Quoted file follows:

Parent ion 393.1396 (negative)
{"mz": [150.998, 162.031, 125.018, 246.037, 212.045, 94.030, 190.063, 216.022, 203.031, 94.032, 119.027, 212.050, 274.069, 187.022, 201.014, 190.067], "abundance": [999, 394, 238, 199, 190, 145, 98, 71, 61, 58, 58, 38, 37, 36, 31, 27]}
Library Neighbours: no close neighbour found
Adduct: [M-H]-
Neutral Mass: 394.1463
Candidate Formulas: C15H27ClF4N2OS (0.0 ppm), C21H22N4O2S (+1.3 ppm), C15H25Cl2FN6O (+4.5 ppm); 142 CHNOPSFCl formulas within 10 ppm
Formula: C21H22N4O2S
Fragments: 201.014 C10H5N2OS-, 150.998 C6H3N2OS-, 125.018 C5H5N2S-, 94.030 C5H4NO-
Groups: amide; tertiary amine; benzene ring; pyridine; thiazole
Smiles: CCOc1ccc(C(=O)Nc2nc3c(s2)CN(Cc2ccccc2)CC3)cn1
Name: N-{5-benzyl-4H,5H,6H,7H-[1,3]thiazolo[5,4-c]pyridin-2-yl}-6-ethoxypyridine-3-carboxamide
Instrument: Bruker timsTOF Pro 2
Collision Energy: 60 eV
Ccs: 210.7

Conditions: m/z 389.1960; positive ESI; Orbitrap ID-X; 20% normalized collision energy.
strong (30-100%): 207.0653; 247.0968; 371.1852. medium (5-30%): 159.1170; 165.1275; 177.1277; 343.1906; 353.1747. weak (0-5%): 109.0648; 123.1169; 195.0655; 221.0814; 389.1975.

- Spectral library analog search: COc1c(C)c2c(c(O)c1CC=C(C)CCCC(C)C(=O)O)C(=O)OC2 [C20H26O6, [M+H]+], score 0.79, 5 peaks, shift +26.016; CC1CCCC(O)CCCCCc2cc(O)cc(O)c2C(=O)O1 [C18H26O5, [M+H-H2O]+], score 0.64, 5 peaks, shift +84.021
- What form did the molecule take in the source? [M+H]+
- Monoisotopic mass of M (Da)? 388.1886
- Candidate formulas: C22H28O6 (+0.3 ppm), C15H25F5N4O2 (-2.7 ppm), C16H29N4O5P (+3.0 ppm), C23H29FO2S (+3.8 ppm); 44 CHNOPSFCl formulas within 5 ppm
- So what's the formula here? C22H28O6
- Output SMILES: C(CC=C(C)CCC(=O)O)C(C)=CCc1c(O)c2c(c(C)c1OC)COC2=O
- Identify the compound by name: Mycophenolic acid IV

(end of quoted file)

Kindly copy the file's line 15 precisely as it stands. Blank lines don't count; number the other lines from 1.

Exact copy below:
Conditions: m/z 389.1960; positive ESI; Orbitrap ID-X; 20% normalized collision energy.